It is, it is really personal. I feel really good about it. I feel it’s not the type of album that I just pumped out to be catchy. I tried to exercise the utmost integrity that I could.
That’s great. I think that defines you as an artist, all around. You speak very openly about the LGBTQ+ community and your own sexuality. It is a really tough time for the LGBTQ+ community, especially in the US. What advice would you give to those affected by these policies?
I think the biggest enemy of the LGBTQ+ community right now is indifference. It’s people just feeling like victims, and then just sitting around and taking it. That’s the problem. What’s so exciting right now is that so many people are mobilising and encouraging people to step up. We have to get involved politically. I think a lot of liberals and younger people have felt for a very long time that their voice doesn’t count and that they can’t affect change and there’s this underlying sense of hopelessness, unfortunately. We’ve seen that prior to the current political climate, we did affect a lot of change. There was a lot of progress made. I think now more than ever, we’re reaching a point where everybody has to get involved or else it’s not gonna work out. People just need to wake up a bit and educate themselves. Honestly, I have not been a very political person until recently. But I’m realising, as with so many of my friends, and peers, that it’s time to get involved. I definitely feel inspired and motivated to do that and to try to encourage people to do that as well.
But you’ve been very vocal about social justice before. Do you feel like there’s a blurring of the lines now between social justice and politics?
100%. I’m realising now is that what’s necessary to keep pushing things forward is that one has to get politically involved because there are basic civil rights that are being questioned. The trans community just recently received a terrible blow with the Trump administration basically saying trans people do not exist. It’s just fundamentally ridiculous. It’s like saying climate change doesn’t exist, it’s bullshit. So we just need to get involved.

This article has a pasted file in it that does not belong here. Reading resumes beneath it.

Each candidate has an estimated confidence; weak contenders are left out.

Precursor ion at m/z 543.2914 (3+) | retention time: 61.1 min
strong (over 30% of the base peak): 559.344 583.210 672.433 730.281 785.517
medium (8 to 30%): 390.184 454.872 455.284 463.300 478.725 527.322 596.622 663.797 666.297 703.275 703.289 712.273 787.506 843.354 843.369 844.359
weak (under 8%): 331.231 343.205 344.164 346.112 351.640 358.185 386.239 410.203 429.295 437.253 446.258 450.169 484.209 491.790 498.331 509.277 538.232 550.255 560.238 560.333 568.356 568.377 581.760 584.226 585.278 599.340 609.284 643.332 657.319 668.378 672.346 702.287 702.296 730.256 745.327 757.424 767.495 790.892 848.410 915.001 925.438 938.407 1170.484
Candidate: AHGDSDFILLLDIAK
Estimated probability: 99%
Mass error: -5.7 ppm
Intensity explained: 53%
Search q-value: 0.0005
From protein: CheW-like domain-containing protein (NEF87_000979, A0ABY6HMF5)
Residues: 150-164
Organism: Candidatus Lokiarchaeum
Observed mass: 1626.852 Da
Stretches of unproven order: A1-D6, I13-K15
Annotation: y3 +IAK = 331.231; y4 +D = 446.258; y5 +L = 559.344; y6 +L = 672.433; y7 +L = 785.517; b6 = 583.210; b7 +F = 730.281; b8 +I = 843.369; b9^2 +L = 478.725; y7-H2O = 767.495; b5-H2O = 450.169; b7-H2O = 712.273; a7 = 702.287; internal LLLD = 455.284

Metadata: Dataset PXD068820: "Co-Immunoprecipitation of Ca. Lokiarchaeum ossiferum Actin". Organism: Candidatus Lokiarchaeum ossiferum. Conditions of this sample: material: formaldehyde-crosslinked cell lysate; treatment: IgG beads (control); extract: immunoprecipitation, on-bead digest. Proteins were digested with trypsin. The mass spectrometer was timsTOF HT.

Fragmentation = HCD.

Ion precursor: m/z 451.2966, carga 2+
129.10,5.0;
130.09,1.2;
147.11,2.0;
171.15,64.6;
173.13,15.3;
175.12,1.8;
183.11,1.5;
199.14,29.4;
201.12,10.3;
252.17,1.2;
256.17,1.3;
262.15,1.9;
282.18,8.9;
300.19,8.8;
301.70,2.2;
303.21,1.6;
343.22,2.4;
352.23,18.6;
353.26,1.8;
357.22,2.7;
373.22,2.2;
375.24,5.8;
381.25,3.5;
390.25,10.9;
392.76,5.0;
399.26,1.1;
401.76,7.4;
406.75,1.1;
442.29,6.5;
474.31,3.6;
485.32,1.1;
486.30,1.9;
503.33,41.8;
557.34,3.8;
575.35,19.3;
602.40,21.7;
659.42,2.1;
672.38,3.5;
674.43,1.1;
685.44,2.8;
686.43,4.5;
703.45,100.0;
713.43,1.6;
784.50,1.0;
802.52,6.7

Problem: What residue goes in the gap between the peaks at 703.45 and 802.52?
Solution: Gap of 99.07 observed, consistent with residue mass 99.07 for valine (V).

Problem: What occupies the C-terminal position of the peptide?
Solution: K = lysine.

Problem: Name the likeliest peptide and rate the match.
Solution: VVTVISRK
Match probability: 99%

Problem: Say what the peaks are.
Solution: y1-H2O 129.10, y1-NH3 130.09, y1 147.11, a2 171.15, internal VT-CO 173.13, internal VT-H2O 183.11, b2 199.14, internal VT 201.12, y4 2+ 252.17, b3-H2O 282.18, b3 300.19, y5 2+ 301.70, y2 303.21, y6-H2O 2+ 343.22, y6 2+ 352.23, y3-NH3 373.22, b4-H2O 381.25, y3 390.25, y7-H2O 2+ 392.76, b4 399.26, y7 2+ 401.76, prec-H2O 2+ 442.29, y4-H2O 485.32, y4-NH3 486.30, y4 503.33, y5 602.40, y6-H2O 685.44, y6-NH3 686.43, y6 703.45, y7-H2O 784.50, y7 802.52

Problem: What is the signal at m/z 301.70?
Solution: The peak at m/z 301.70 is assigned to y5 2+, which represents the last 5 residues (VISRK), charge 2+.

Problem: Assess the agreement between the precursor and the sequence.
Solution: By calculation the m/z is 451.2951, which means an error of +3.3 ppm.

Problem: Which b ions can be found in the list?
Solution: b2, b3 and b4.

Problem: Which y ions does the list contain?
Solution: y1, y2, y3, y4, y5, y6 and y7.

What’s really unfortunate is it feels like we’re going backwards. In the Obama administration, we moved forward so beautifully. There was so much wonderful pouring of emotion in terms of recognising and validating all these different lifestyles. I hope that people around the world realise some of the political moves that the country is making in no way reflects the majority of the people in it. With all that being said, it is really inspiring to see how passionate people are getting and how involved people are getting. It’s really inspiring to see how people are stepping up.
There’s a silver lining to everything, I guess… to end on a lighter note, after you release all this new music, do you have any more plans? Are you planning on going on tour on your own?
I’d definitely like to. There’re no plans that are set yet. We’re not there yet. It’s funny, I think when I answer fan questions online, there are plenty of questions like “when I this happening?” And well, I can’t control everything, as much as I’d like to [laughs]. There are a lot of different pieces that are needed for all of this to come together. Some of them are artistic, some of them are business, and some of them are completely out of my hands. I’m trying. I’m working hard daily to sort of push this thing into a starting position. And I’m lucky to have an amazing team, and they’re helping too… we’re trying! [laughs].
Good things take time, so I think this will be well worth the wait.
Yes, it would be possible to put something out there just for the sake of it. But to do it the right way, it’s all boring stuff that I’m sure the fans don’t care about but it’s just part of the gig…